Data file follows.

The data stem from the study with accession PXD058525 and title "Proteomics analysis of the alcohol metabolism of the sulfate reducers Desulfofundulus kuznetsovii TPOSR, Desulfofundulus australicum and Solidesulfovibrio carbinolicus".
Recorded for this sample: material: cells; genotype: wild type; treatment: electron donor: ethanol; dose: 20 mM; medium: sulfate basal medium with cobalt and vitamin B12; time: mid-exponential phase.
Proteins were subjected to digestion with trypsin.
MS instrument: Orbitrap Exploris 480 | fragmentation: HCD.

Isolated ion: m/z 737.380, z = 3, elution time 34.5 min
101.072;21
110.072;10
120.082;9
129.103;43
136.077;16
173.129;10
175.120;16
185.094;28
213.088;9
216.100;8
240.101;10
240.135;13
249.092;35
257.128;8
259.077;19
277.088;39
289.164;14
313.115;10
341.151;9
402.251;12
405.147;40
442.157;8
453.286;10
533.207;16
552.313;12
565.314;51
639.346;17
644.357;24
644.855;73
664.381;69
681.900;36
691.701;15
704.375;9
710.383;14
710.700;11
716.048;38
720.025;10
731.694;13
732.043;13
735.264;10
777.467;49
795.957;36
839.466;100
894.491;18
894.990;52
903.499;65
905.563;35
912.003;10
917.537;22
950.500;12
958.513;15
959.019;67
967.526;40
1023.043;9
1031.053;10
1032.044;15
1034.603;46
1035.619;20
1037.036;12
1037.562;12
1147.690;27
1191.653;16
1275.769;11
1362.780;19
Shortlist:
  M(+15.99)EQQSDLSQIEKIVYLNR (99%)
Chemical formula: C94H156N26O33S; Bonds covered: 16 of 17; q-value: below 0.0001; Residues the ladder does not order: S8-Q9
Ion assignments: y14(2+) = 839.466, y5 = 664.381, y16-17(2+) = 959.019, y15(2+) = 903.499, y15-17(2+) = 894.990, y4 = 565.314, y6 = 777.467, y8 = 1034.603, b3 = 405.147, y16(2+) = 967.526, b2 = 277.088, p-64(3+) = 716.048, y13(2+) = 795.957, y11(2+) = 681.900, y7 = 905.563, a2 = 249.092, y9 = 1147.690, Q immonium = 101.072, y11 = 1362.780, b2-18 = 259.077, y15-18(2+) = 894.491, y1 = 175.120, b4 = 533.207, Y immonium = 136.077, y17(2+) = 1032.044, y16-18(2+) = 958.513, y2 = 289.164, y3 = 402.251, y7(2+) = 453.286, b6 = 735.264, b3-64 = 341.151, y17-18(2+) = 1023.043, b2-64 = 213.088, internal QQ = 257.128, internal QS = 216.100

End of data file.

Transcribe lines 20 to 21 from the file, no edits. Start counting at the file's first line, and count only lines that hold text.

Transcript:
259.077;19
277.088;39